Remembering Henry Hillman

Reflecting on the impact of the businessman, civic visionary and philanthropist.




photo by john altdorfer

 

When a prominent Pittsburgher such as Henry Hillman passes away, we often learn about previously underappreciated or unnoticed aspects of that person’s life. It’s sad to hear of anyone’s death, of course, but our regret may be tempered on such occasions by learning; in the case of Hillman, we may read about his business brilliance, the many fields in which he invested, his support for science and health technology, his generosity and concern for others and his wonderful sense of fun.

Since Hillman’s death on April 14, I’ve read obituaries, newspaper biographies and tributes. As a result, I’ve gained a more full and impressive picture of a man whom I met several times but didn’t know very well.

Born on Christmas Day in 1918, Hillman often was called the richest man in Pittsburgh. Although Forbes included him for years on its list of richest Americans, he was not fond of public attention; many people remember him saying, “The whale gets harpooned only when it spouts.”

His avoidance of public attention — a trait that seems wise and admirable today — may have been influenced by similar attitudes espoused by his father, John Hartwell “Hart” Hillman Jr., president of the Hillman Coal & Coke Co. (who later expanded his business holdings far beyond mineral interests). In the 1950s, Hart Hillman helped to consolidate a number of small banks into Pittsburgh National Bank — which since has evolved into PNC.

Hillman’s impact and legacy easily is spotted in the many buildings around town which bear his name, such as the Hillman Library on the University of Pittsburgh campus and the Hillman Cancer Center, part of UPMC. An even more prominent building carried his name for a time, if informally: In the 1980s, Henry Hillman financed the design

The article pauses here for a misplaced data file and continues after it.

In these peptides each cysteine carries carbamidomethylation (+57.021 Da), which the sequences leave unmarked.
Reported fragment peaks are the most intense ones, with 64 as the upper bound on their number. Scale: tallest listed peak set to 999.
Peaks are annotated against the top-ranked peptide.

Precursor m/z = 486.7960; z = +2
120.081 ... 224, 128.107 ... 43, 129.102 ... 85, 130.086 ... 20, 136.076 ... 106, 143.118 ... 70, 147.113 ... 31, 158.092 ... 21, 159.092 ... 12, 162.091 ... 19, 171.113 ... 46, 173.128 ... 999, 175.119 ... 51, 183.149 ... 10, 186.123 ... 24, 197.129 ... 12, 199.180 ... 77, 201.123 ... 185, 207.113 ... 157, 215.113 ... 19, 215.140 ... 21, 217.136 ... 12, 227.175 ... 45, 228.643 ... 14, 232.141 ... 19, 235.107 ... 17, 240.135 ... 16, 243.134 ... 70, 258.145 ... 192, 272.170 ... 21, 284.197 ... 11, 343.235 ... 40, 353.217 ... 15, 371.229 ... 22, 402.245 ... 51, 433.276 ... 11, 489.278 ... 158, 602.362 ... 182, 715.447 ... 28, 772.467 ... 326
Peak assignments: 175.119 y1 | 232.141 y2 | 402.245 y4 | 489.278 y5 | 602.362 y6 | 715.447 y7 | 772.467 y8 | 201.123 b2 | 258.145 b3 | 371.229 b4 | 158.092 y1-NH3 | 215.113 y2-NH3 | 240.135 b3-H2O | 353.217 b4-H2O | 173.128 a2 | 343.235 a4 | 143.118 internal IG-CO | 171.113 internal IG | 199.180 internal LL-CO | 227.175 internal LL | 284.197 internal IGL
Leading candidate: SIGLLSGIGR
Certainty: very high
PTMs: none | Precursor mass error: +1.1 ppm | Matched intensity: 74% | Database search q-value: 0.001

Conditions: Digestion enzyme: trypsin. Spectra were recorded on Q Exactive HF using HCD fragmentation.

and construction of Fifth Avenue Place. While the building was under construction, newspapers often referred to it as the Hillman Building.

Starting in the 1970s, Henry Hillman became renowned as what the Pittsburgh Business Times called “a pioneer venture capitalist and progressive lender even before the term ‘private equity’ existed.” His involvement in the financing of technology start-ups helped to create Silicon Valley. And in the first decade of the 21st century, along with Microsoft’s Bill Gates, Henry financed the creation of the Hillman Center for Future Generation Technologies at the School of Computer Science at Carnegie Mellon University.     

Big-picture ideas did not solely define Hillman’s contributions to the city. In 2001, at a time when the Hillman Company owned portions of PPG Place, Henry Hillman decided the central plaza needed to be more attractive and more inviting. He commissioned the dancing fountains around the obelisk and the ice-skating rink around a Christmas tree, now beloved aspects of Downtown. On the day of the ribbon-cutting at the ice rink, I did a short interview with Henry and his wife Elsie; he said then, “We want this to last forever!”

That seems highly likely.  
 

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